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379 Health Disparities in Well Child Visit in a Comprehensive Pediatric Care Center in United States: Does Insurance Matter?
  1. K Dabney1,2,
  2. P Oceanic1,
  3. D Fitzgerald1,
  4. K Grant1,
  5. L Holmes1,2,3
  1. 1Health Equity Plus Inclusion
  2. 2Orthopedic Department, Nemours/A.I. Dupont Children Hospital, Wilmington
  3. 3Biological Sciences, University of Delaware, Newark, DE, USA

Abstract

Background and Aims The Center for Disease Control and Prevention (CDC) provides guidelines on age-appropriate well child visist. We aimed in this study to examine the health disparities in well child prevalence.

Methods We examined data on children born between 2007 and 2009 in 2010/2011. Using the primary level of service (LOS) procedure codes: 99381, 99382, 99391, and 99392 (evaluation and management codes), we obtained 69,447 visit records (11,374 patients). The health disparities by race and insurance status were examined using Chi squared statistic and multivariable logistic regression.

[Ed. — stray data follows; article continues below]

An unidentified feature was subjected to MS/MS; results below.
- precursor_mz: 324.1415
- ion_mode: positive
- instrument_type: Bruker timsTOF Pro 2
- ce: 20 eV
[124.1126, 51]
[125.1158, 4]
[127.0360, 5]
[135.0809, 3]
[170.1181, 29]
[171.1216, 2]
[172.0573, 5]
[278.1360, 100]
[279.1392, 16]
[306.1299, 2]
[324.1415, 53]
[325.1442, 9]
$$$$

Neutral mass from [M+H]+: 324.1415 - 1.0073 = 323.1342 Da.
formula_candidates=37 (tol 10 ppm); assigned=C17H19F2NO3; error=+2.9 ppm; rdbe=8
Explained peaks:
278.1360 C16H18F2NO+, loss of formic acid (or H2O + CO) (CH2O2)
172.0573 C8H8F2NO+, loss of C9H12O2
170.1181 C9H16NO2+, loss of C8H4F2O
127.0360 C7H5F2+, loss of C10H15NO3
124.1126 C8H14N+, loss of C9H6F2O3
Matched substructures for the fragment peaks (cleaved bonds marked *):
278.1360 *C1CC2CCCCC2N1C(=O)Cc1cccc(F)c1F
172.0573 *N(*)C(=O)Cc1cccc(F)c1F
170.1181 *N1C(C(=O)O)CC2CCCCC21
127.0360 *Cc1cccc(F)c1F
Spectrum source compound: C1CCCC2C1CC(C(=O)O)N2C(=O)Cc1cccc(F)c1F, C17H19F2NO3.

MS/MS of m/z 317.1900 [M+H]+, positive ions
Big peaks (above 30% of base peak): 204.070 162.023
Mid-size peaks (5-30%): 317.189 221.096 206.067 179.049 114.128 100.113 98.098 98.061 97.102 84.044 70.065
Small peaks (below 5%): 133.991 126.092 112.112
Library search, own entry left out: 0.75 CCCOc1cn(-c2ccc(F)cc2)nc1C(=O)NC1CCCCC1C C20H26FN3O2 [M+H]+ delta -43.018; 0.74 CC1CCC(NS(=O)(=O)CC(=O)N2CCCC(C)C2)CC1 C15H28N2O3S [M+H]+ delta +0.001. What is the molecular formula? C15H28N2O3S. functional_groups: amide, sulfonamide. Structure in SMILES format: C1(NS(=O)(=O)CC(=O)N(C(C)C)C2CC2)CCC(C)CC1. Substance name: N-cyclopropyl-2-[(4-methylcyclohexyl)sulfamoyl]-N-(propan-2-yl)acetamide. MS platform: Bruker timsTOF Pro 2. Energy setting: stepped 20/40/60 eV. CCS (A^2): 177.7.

Results A significant racial/ethnic disparities was observed: Caucasians (68.1%) relative to African Americans/Blacks (46.1%), Asians (66.3%), Hawaian/PI (53.4%), and some other race (52.4%) were more likely to meet the recommended schedule, χ2 (7) =2,800, p<0.0001. Similarly, higher compliance was associated with commercially insured patients (73.4%), relative to Medicaid (45%) or uninsured/Nemours subsidized (38.3%), χ2 (2) =4,700, p<0.0001. Compared with Caucasians, AA/Blacks were 60% (Prevalence Odds ratio[POR]=0.40, 95%CI, 0.39–0.42), while Asians were 8% (POR= 0.92.95%CI, 0.82–1.12) less likely to comply with the schedule. After controlling for insurance status, racial disparities was lowered, and AA/blacks were 42% less likely to comply compared with Caucasians, adjusted POR = 0.58, 99%CI, 0.55–0.61; and uninsured/Nemours subsidized were 77% less likely to adhere to schedule relative to the commercially insured patients, adjusted POR, 0.23, 99%CI, 0.21–0.26.

Conclusions Racial disparities exist in “well infant visit”, and was not completely removed after adjustment for insurance staus which is known to influence access and care utilization.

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